It’s late 2026 and positivity is in short supply. Around the world, countries have turned in on themselves. Protectionist and isolationist policies have curtailed global growth, sustainable progress and prosperity, whilst disparities in wealth have continued to increase year on year. Pockets of fragility have deepened and become hotbeds of unrest. Progress on solutions to some of the world's biggest challenges, including food security, healthcare and low-carbon technology, has stalled due to reduced investment and a lack of exchange of ideas and technology. Several virulent disease outbreaks have occurred, sparking pandemics that the walls we have built around ourselves are powerless to contain.
In the political realm, global bodies and institutions have broken down. We live in fear of foreign attack in a suspicious, dog-eat-dog climate. Job security is increasingly tenuous and terms of employment are frequently exploitative. Governance has worsened in many places with loss of faith in democracy. Trade wars have escalated and although global GDP is still going up slowly, other more meaningful measures of wellbeing put the global majority worse off than they were in 2016. Climate targets have been missed and it’s still getting hotter.
Looking back from 2026, 2016 is seen as a watershed year. Of course, the roots lie deeper, but 2016 was the moment when longstanding disaffection crystallised into something tangible, and changed the shape of global politics. It was the year when an overwhelming disaffection was expressed by millions of people in Western society who felt they had been excluded from the benefits of globalization – or globalism - and ignored by all kinds of elites who didn’t understand them – or worse, didn’t care much.
But, we can still avoid such a troubled future. 2016 can still be the year we choose a path of compassion and inclusion over fear and division.
Working for Mercy Corps, I am fortunate enough to meet with people from all over the world, from different cultures, backgrounds and perspectives – many of them living in extreme poverty or engulfed by conflict. Everywhere we work, in more than 40 countries, I see leaders and visionaries who seek to unite rather than divide – people who demonstrate that we do not have to follow the rhetoric of hostility and division, and show it is possible to create a new dialogue based on principles of honesty, humility and compassion. They include Gazans in an isolated pocket of the globe forging international business relationships and young Kenyans building bridges between communities. They show us a future in which the voices of people in emerging economies are listened to, and new connections are made – not just between traditional partners but across a complex global network of relationships in our multi-polar world.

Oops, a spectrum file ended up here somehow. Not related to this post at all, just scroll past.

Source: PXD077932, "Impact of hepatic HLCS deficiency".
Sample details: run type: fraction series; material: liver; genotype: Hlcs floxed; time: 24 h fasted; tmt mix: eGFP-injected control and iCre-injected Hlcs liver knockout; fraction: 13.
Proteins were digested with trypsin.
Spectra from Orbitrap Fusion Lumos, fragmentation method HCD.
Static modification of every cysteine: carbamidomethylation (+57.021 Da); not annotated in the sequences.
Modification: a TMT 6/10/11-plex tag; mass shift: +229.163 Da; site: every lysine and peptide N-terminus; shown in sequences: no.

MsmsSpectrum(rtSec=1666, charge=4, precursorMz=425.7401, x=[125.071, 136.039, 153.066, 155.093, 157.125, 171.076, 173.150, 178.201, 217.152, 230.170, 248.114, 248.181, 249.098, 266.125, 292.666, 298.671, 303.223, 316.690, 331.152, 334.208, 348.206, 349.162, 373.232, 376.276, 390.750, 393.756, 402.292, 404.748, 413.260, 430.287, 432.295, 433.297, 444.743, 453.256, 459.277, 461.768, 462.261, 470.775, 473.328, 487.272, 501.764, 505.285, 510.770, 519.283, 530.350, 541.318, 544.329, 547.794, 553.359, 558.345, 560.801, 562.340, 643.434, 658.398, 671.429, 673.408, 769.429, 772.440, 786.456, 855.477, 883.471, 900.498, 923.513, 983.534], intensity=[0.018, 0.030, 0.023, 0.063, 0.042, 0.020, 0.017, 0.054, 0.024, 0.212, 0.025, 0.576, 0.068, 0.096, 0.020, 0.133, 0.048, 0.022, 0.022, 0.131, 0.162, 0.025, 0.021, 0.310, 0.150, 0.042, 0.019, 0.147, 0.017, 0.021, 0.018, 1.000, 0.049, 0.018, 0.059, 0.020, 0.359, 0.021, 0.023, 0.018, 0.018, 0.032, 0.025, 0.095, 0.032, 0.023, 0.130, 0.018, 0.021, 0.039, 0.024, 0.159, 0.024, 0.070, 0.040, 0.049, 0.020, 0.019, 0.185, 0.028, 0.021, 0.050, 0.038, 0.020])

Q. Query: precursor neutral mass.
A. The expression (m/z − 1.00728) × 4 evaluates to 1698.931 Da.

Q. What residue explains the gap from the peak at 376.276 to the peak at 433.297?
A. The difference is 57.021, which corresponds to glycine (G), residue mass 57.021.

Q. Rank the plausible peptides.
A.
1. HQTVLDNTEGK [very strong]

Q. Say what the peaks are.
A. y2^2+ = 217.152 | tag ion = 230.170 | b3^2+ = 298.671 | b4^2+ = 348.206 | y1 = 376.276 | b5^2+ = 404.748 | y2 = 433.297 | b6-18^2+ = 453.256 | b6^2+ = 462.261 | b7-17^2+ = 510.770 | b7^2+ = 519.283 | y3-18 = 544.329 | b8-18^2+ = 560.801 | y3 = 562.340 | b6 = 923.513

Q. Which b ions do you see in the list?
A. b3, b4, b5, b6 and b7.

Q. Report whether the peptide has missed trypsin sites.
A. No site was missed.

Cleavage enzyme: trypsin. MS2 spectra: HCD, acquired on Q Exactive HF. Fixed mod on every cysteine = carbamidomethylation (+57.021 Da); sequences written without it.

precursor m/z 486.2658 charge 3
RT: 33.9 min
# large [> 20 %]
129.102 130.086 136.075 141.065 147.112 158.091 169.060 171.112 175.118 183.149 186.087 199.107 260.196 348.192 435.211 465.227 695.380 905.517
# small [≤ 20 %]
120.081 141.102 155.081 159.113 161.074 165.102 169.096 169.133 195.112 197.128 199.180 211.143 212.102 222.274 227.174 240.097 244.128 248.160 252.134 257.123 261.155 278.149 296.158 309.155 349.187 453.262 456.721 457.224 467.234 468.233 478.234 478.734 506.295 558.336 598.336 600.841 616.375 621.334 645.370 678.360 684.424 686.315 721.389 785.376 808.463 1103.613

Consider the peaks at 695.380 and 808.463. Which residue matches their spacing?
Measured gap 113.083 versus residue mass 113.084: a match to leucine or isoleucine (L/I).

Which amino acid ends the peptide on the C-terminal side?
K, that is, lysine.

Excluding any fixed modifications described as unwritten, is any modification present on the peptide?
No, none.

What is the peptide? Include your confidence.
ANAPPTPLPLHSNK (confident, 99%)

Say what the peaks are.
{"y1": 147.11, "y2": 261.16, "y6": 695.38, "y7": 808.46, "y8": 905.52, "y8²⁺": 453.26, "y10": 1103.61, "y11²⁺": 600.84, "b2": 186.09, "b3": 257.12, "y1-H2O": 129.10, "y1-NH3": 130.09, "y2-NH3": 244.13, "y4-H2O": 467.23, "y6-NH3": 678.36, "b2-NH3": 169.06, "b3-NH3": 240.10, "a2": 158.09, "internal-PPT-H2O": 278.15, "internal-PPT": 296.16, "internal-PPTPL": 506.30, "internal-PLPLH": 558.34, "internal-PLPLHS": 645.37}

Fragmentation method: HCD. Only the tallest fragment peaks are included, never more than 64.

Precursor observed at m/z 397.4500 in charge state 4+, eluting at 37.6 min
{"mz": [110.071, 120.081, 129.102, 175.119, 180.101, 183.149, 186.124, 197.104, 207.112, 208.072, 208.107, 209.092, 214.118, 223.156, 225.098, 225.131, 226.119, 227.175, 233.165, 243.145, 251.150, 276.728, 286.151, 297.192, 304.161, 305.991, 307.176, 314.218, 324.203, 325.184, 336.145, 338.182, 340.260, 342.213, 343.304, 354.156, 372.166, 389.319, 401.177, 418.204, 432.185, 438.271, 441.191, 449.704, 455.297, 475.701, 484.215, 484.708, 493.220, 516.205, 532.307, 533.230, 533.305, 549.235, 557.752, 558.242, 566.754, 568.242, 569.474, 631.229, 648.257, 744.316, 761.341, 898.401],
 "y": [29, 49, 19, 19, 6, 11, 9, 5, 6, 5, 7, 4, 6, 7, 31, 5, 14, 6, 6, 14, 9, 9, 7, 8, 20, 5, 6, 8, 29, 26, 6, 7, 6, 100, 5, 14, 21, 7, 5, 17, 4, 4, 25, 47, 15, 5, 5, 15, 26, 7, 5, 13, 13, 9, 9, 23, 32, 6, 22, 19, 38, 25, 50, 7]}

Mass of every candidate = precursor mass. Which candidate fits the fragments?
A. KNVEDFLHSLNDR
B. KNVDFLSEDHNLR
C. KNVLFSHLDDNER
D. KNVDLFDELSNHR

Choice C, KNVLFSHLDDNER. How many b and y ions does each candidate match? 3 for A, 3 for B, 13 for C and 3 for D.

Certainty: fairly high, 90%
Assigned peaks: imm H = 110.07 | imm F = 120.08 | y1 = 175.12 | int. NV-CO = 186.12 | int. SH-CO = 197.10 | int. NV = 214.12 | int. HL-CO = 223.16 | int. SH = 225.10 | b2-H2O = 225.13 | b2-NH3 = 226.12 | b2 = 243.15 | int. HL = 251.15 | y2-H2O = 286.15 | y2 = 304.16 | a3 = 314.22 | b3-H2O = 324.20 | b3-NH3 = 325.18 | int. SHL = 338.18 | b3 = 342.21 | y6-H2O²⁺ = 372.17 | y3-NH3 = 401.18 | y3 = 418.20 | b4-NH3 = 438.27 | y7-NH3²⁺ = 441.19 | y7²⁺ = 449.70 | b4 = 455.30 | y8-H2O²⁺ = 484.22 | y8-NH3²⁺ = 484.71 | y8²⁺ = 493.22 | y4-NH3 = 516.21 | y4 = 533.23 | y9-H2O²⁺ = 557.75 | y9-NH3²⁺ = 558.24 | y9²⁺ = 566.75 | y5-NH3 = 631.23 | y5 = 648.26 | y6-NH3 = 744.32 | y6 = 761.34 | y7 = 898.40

We must live these principles in our own societies. This year’s seismic events in Europe and the US show us how we must do better at listening to the thoughts and differing opinions of people in our own communities, empowering those who do care about making the world a better place, now and for their children – reducing inequity of opportunity, ineffective governance and a growing disparity between elites and the rest. My organisation’s objective – to ensure no-one is excluded from global prosperity and opportunity – is as relevant now as it ever was, but oftentimes we have failed to acknowledge the need to address this in Europe and the US as well.
We have a responsibility to do better; to find ways to have much more inclusive, less polarised dialogue, based on principles of shared societies and respect for others. Those of us in civil society – also sometimes part of established elites - have a responsibility here. It is our role to bridge divides and to find the common ground between apparently different groups.
Our world is in many ways more complex and interconnected than ever before, and we need to treat it as such. We must stop the simplistic thinking and generalisations around north and south, developed and developing, the West and the rest. Mainstream media platforms need to more honestly and accurately communicate the complexity and fluidity of this new political reality – moving away from polarised left or right perspectives and avoiding the lumping of demographic groups or sectors into one-dimensional, homogenous boxes. Our political institutions must also respond by becoming more nimble and responsive, reflective of a greater fluidity in political party affiliation and diversity of opinion. Democracy does not begin and end with voting – it is an ongoing process of engagement and inclusion, and in too many places institutions are not keeping pace with modern lifestyles and technologies.
Most importantly, the responsibility lies with all of us as individuals – to resist the temptation to turn inwards or lash out at others. Perhaps it takes moments in history as we’ve seen in 2016 to prompt us to refocus on what brings us together. The late Leonard Cohen sang of how the cracks let the light in. Let’s not focus on the darkness – rather a brightness that’s always there on the horizon.